Tityus metuendus Pocock, 1897
Tityus metuendus (Figure 8) is a rainforest species distributed mainly in Western
Amazonia between Brazil and Peru. In the vicinity of Manaus, Brazil (specifically in
the Ducke Reserve), the populations of T. metuendus are strictly sexual with equal
numbers of males and females (19). During field studies in the Amazonian region of
Peru, near Iquitos (the town of Jenaro Herrera), a single juvenile female of T.
metuendus was collected from a palm tree (Astrocaryum chambira – Figure 23) and
brought to the laboratory in Paris (13). About three months after its last molt, on
October 18, 1996, this female gave birth to a brood of 21 neonates. Of these, only
three (all males) survived to the adult stage (Figure 24). A detailed examination of the
size and structure of the pectines of the immature specimens, which died and were
preserved, revealed that the entire brood consisted of males. On September 29,
1997, the same female produced another brood of 32. Three of these did not
complete embryological development and 29 were normal. The normal ones all died
a few days after the first molt. As with the previous brood, examination of the
pectines revealed only males. A third all-male brood was born on April 30, 1998,
bringing further evidence of the possible existence of arrhenotoky in this species. The
production of three consecutive all-male broods by the same virgin female may well
represent the first known case of arrhenotoky (the production of males from
unfertilized eggs) in scorpions (24, 28), and possibly among all Arachnida other than
Acari (42). No data are yet available from scorpions, as there are for other arthropod
groups, such as the Hymenoptera (7, 58) and mites, to explain either the meiotic
mechanism of arrhenotoky or its evolutionary significance (3). According to Taylor
and Sauer (50), a major selective advantage of arrhenotoky compared with diploidy
W. R. Lourenço PARTHENOGENESIS IN SCORPIONS: SOME HISTORY – NEW DATA. J. Venom. Anim.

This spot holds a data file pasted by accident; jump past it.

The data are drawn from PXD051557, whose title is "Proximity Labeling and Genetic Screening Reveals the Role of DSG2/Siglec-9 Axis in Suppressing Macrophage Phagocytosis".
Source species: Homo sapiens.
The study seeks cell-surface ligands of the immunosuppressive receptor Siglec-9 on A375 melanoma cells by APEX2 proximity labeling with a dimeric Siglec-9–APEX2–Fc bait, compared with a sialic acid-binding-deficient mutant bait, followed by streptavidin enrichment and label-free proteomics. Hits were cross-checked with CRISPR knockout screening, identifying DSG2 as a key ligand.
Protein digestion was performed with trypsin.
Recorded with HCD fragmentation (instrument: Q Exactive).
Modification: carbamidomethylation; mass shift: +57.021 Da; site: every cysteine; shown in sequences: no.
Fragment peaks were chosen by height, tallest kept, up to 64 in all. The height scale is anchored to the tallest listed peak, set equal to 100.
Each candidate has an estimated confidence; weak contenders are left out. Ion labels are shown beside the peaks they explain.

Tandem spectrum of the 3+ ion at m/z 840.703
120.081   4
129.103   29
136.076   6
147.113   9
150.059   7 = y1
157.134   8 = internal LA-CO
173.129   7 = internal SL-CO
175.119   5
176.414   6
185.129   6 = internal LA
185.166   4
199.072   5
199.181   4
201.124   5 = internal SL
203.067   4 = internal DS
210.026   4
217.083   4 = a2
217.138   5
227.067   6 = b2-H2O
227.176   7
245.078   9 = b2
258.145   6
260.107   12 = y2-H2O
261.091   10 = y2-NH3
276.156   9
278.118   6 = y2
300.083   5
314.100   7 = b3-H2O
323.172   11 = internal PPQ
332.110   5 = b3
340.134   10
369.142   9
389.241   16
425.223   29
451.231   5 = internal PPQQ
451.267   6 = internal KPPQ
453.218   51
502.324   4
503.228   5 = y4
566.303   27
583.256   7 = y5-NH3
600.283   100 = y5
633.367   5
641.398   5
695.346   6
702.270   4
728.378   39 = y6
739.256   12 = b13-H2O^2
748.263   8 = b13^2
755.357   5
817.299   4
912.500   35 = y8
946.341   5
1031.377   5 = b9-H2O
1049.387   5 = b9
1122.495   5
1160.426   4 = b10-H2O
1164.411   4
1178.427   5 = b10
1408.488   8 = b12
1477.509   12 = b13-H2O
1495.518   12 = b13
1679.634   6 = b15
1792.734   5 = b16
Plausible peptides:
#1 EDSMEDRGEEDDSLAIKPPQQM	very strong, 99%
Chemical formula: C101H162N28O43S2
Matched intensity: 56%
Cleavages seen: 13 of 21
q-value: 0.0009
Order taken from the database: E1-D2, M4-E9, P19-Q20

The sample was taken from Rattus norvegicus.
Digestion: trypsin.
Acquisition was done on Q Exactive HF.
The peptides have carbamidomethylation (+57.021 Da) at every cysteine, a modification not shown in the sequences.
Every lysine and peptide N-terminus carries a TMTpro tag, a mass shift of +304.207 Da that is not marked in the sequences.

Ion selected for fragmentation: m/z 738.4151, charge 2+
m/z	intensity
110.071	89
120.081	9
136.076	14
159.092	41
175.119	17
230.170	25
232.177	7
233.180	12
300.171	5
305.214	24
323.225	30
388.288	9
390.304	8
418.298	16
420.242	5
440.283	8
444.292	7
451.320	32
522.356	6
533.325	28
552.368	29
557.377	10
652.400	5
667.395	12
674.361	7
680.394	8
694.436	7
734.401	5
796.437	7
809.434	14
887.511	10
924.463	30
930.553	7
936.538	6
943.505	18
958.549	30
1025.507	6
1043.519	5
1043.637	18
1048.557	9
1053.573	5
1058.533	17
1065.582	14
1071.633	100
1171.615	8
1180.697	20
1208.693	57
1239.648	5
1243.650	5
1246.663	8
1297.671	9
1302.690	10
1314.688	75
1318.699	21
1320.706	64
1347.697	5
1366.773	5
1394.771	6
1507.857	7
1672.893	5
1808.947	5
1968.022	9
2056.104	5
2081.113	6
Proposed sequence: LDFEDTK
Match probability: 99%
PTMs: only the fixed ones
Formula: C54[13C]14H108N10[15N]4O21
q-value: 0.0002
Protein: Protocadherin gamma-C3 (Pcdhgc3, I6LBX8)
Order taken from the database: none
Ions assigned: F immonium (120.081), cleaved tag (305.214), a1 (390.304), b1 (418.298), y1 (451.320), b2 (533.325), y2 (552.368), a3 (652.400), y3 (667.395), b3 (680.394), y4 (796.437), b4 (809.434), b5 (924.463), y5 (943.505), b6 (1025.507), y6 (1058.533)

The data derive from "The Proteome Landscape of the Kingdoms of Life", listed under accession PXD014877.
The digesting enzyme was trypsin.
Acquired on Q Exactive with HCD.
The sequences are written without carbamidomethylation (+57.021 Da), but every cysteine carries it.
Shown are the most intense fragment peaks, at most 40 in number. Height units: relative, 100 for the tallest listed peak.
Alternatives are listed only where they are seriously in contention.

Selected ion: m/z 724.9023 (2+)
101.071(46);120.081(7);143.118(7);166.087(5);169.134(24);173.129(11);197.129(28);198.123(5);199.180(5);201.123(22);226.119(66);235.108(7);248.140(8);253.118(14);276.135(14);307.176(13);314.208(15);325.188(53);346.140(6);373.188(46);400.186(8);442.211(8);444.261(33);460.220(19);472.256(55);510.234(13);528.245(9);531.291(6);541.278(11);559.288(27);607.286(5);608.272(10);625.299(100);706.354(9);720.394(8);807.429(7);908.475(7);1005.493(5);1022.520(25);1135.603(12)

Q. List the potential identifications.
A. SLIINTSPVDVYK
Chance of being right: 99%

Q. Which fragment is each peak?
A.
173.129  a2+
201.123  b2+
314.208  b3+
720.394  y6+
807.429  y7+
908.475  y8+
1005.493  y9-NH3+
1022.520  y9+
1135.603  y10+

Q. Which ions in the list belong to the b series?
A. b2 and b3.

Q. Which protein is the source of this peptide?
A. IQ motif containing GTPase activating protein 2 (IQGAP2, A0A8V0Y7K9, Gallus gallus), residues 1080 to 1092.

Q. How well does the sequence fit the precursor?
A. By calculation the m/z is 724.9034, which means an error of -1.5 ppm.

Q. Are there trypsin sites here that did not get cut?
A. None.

Toxins incl. Trop. Dis., 2008, 14, 1, p.
28
is that mothers can precisely determine the sex ratios of their offspring by controlling
the fertilization of each egg. This is particularly advantageous in species with finite
mating groups in which the probability is high that some clutches may contain no
males (42), or in which the sex ratio may be biased in favor of females (5). Precise
sex ratios have been documented in the case of several arrhenotokous species of
parasitic wasps (58) which lay their eggs either in a single host or in a clumped group
of hosts. In phytoseiid mites, pseudo-arrhenotoky has apparently arisen as a
consequence of low mobility and a subdivided population structure. Their dominant
prey form patchy infestations which are probably invaded by only a few females,
leading to very small mating groups (42). Similar mating conditions may exist for T.
metuendus, but extensive field work will be needed to explain its life history and
behavior.
A NEW CASE OF PARTHENOGENESIS WITH A TITYUS SPECIES FROM ‘PICO
DA NEBLINA’ IN BRAZIL / VENEZUELA
A few specimens, males and females, of a scorpion belonging to a new species of
the genus Tityus were collected alive by a group of biologists in November 2001 –
January 2002 in the ‘Pico da Neblina’, located between Brazil and Venezuela, at
altitudes ranging from 850–2200m. They were brought to the laboratory and raised,
according to standard methods, in plastic boxes at temperatures of +27°C, with food
and water provided once every week. Courtship and mating behavior of two females
was observed. They gave birth to 14 and 15 offspring, respectively, of which a few
were isolated and reached maturity. Three isolated females were maintained in
rooms were the temperature averaged +18°C. Food and water were provided only
once every 21 days. They gave birth to several broods without being inseminated,
suggesting a new example of parthenogenesis in scorpions. Postembryonic
development was achieved by most members of the different broods and revealed
that all the broods were composed of males and females, suggesting the first case of
deutherotokous (male and female brood) parthenogenesis. Parthenogenetic broods
were smaller – 1 to 8 offspring – than sexual broods (Figure 25). Moreover, the
developmental periods observed in the parthenogenetic broods were shorter than
those observed in other species of Tityus studied (21).
‘Pico da Neblina’ is located in North-Western Amazonia. It is characterized by
considerable diversity of habitats resulting from an orographic zonation of vegetation